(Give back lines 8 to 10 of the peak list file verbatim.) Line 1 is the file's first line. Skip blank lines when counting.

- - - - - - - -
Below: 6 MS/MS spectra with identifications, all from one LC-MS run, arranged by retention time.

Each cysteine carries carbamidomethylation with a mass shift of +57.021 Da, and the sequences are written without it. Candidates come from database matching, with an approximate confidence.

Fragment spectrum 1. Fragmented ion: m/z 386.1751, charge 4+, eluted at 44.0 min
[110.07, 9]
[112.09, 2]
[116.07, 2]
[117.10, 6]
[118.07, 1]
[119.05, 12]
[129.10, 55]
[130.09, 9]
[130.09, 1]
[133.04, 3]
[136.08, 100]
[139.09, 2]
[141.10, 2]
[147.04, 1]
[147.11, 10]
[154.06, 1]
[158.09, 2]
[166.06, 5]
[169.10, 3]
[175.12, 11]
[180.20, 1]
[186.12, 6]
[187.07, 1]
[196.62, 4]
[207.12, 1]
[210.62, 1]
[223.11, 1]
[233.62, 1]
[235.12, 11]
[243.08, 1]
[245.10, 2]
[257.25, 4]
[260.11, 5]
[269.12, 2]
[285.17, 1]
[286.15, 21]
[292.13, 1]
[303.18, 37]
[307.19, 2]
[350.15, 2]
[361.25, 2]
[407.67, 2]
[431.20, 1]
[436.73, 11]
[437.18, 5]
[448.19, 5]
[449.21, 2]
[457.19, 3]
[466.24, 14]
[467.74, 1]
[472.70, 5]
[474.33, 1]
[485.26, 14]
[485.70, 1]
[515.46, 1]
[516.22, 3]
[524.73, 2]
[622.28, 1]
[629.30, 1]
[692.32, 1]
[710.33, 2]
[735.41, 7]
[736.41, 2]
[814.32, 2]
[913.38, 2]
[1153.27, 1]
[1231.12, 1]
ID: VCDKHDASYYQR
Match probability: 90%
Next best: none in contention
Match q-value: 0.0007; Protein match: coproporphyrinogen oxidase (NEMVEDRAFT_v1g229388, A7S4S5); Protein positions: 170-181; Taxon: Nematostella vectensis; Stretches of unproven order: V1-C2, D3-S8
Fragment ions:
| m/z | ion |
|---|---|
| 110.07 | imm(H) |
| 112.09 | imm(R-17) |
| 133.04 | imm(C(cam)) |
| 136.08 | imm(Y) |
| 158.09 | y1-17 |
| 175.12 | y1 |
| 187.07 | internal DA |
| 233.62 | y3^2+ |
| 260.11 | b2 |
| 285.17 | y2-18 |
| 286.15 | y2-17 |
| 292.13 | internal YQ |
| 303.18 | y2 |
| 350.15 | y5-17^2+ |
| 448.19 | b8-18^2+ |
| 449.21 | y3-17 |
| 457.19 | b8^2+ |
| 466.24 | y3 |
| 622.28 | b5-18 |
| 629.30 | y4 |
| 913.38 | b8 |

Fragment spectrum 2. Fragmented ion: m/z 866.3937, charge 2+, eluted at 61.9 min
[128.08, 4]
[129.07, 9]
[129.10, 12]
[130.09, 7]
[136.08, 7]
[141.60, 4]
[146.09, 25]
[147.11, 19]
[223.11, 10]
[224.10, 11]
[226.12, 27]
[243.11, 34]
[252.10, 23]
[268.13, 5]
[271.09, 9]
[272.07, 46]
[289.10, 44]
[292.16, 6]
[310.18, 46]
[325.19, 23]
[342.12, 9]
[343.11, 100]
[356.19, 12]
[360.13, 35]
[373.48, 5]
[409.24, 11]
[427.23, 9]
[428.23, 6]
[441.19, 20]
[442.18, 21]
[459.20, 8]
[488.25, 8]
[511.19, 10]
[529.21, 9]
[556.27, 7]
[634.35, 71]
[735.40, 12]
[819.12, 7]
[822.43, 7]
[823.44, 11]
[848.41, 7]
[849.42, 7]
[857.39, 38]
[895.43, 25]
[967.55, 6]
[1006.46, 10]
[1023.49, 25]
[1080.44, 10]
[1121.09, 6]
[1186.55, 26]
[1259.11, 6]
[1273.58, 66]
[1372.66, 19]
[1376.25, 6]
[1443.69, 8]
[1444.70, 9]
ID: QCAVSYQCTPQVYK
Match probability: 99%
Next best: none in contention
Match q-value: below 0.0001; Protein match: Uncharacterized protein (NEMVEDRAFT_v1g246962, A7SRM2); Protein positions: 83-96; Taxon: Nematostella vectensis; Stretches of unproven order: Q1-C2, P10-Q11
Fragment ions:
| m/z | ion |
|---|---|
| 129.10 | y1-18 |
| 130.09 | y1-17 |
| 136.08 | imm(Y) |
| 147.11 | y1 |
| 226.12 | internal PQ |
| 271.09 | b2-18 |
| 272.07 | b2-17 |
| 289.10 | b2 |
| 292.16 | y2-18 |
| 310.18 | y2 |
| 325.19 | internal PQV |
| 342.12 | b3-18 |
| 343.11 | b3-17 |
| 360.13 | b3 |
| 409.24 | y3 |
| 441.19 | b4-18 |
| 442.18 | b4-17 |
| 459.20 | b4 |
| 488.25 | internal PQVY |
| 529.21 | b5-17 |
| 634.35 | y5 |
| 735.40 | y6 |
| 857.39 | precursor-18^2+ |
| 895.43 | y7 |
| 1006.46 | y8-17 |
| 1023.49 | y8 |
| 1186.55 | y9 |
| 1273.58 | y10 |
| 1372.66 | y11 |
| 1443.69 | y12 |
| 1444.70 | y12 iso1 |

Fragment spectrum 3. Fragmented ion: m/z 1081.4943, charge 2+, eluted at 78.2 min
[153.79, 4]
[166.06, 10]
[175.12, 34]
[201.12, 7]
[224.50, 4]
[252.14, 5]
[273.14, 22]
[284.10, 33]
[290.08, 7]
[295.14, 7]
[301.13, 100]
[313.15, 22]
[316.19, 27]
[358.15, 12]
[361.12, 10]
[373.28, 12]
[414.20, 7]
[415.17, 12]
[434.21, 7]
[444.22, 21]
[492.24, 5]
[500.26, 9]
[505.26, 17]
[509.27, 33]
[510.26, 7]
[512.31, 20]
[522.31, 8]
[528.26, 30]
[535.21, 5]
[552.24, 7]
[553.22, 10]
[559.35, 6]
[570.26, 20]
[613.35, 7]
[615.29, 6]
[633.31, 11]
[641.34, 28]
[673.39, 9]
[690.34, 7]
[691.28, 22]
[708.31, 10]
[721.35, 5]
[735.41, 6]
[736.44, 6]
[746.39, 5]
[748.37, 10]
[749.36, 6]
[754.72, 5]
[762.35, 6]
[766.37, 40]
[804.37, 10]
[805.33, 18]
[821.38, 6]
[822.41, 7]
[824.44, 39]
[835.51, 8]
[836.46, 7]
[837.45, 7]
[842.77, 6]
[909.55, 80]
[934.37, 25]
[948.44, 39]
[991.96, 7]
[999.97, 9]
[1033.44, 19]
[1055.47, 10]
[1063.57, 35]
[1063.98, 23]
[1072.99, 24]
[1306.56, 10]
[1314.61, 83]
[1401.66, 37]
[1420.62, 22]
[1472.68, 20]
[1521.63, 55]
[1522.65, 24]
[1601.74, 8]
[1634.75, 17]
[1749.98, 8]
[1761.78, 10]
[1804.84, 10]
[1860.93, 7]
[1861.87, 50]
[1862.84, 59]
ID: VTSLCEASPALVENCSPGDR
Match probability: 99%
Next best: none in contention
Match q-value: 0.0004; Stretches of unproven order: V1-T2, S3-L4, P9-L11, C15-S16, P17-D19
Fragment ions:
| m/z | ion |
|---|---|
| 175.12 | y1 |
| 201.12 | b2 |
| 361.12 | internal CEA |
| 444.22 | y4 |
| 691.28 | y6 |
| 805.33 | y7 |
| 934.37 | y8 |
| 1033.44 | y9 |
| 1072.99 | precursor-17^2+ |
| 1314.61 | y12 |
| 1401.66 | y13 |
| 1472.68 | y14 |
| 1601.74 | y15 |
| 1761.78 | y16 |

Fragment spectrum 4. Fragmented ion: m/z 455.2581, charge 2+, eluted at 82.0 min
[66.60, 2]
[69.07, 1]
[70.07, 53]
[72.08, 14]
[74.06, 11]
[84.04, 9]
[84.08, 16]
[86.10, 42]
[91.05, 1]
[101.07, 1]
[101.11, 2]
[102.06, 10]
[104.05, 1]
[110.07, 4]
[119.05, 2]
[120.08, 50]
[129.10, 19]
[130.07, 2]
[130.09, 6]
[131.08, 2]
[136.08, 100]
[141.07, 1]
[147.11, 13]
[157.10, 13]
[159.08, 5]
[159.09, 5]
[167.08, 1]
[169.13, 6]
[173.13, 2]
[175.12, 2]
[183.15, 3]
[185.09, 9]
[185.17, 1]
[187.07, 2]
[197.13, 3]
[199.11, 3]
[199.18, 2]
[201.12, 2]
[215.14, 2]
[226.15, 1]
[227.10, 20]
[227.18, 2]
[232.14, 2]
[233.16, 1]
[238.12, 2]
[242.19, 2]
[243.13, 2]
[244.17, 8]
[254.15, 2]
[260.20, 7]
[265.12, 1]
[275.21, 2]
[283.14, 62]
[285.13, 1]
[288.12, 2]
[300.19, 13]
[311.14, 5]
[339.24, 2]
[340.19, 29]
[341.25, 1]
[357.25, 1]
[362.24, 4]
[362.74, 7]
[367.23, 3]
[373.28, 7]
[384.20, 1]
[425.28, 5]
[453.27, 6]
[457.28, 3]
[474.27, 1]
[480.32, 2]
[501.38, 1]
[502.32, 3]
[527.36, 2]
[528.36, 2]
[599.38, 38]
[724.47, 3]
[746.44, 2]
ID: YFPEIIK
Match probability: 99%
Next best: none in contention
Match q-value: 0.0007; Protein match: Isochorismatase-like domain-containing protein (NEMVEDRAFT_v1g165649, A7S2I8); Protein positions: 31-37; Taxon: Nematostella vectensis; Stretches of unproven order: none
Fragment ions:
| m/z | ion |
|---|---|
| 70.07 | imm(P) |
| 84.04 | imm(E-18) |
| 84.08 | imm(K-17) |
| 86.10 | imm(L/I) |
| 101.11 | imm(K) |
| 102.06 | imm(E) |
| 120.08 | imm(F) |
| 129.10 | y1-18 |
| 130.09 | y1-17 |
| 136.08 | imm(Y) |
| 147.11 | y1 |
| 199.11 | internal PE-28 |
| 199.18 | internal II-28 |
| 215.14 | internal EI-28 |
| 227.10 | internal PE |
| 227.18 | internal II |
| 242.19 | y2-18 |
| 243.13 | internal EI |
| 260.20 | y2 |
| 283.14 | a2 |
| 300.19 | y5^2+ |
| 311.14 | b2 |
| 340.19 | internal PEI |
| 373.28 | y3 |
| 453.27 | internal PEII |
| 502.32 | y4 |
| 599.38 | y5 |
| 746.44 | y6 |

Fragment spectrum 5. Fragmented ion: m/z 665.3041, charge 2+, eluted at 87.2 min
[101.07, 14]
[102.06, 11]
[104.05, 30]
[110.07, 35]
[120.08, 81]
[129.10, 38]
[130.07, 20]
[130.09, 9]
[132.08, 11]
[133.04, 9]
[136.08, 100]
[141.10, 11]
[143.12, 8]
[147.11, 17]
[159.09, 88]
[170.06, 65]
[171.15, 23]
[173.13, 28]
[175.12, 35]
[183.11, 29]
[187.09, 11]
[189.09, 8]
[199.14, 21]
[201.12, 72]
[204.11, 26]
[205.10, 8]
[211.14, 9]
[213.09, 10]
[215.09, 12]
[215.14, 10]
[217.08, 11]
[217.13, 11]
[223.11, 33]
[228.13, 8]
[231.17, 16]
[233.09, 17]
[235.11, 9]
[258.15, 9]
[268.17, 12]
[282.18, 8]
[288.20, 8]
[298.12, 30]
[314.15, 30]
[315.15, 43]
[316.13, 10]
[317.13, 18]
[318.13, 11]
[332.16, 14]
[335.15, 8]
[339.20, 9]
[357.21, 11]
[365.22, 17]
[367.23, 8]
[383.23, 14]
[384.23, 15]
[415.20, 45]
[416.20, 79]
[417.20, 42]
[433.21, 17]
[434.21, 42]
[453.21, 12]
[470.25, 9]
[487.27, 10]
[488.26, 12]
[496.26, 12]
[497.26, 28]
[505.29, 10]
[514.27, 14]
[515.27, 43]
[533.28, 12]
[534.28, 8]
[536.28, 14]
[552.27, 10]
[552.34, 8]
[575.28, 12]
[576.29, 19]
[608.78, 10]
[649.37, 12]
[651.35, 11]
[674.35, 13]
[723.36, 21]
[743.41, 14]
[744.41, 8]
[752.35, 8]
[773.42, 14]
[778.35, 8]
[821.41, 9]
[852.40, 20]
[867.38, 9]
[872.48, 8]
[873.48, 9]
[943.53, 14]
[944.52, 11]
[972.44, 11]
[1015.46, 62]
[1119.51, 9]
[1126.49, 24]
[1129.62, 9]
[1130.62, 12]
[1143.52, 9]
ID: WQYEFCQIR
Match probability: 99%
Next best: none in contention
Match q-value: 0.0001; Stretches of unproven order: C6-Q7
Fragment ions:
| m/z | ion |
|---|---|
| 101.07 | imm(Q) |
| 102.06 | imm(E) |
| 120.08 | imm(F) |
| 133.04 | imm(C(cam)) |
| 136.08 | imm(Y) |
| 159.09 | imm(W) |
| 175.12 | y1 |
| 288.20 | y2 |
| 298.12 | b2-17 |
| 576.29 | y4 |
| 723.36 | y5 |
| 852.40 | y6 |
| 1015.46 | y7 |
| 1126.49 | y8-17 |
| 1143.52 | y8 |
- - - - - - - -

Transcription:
[118.07, 1]
[119.05, 12]
[129.10, 55]